Scott MacFarlane and Rick Yarbough
Washington, D.C.’s Metrobus system completed equipping its entire fleet with internal surveillance cameras to prevent passengers from faking injuries on board.
Washington, D.C.’s Metrobus system has completed equipping its entire fleet with internal surveillance cameras to prevent passengers from faking injuries on board.
In recent months, the Washington Metropolitan Area Transit Authority, which operates the Metrobus system, reported a series of possible cases of passengers staging injuries in an effort to snag cash payouts and settlement money from the transit agency.
The News4 I-Team obtained internal bus surveillance footage from the Metrobus involved in a Sept. 24 incident on Minnesota Avenue SE, after a Metro employee tipped the I-Team that multiple passengers complained of injuries. A Metro spokesman said the bus had a "minor" accident with a truck, in which the vehicles' mirrors tapped, but no other visible damage was found.
The internal surveillance footage shows no jarring or noticeable movement of passengers during the collision but clearly shows at least two passengers signaling injuries in the minutes afterward. One passenger, wearing a gray shirt, is shown limping noticeably on his right leg inside the bus. After being carried off the bus by a fellow passenger, the man in the gray shirt is seen limping on his left leg.
A fellow passenger, carrying a purple bag, is seen lying on the ground, writhing in discomfort. Footage would later show him standing, moving freely and snapping photos of the scene on his phone.
Because several passengers reported injuries, D.C. Fire and Emergency Medical Services deemed the incident a potential "mass casualty" incident and dispatched emergency crews.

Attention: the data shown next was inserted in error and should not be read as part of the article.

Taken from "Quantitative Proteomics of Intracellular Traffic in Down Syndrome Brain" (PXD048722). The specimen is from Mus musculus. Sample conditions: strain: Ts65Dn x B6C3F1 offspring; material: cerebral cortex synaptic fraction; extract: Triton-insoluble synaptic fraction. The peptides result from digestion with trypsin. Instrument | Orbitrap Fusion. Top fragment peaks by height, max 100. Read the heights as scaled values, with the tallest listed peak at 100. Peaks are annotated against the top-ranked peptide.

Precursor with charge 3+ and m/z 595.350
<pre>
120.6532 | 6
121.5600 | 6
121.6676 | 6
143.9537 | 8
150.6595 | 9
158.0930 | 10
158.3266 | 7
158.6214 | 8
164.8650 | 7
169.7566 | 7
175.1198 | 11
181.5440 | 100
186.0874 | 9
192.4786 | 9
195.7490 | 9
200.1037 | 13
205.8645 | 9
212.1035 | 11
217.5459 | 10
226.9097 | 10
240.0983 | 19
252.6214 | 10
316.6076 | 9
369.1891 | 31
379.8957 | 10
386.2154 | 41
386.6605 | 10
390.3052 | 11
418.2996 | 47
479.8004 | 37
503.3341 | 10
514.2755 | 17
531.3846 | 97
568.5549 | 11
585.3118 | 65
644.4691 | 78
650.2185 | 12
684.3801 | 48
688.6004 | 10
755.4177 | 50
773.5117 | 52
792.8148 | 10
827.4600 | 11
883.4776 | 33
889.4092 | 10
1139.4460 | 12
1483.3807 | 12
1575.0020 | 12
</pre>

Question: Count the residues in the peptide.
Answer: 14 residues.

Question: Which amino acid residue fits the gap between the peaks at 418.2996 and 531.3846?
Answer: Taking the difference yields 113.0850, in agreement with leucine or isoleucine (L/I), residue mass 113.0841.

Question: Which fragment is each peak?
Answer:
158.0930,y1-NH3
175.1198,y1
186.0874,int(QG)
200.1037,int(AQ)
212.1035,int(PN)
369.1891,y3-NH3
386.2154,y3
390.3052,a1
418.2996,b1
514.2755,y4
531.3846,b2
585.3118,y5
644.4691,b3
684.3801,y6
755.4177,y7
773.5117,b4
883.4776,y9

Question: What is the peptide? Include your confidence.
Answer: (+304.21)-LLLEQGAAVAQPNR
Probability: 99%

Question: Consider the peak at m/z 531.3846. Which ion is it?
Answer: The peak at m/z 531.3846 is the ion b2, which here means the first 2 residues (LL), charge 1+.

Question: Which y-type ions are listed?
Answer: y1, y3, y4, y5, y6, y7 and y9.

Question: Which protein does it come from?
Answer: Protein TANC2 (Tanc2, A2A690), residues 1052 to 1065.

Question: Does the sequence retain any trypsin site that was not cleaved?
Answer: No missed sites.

Metro spokesman Dan Stessel said eight people have filed claims with Metro in connection with the incident on Minnesota Avenue SE. "No claims will be paid" to passengers claiming injuries in the incident, Stessel said.
Stessel said the footage reviewed by the News4 I-Team was a useful tool in their investigation. "If there's an accident on the bus or a customer claims to be injured, it lets us go back and very quickly understand what happened and whether that is a valid claim that we should be paying out or an invalid claim, something that's bogus," Stessel said.
Metro said it receives 220 injury claims each month, but about 120 of them are eventually dropped by the people who filed them. Fifteen percent of the remaining claims are dismissed by Metro without payment, Stessel said.
Greg Schoenborn, whose wife was hit and killed by a Metrobus in 2007, said anyone faking injuries to scheme Metro into paying a settlement is "morally reprehensible." Schoenborn, who said he was paid a settlement after his wife’s death, said he’s concerned fraudsters are trying to "piggyback" off of his tragedy in pursuit of cash.
Metro pays an average of $2,400 to passengers to settle injury claims. Some are as small as $10 to passengers who report minor damage to valuables damaged in bus accidents or mishaps.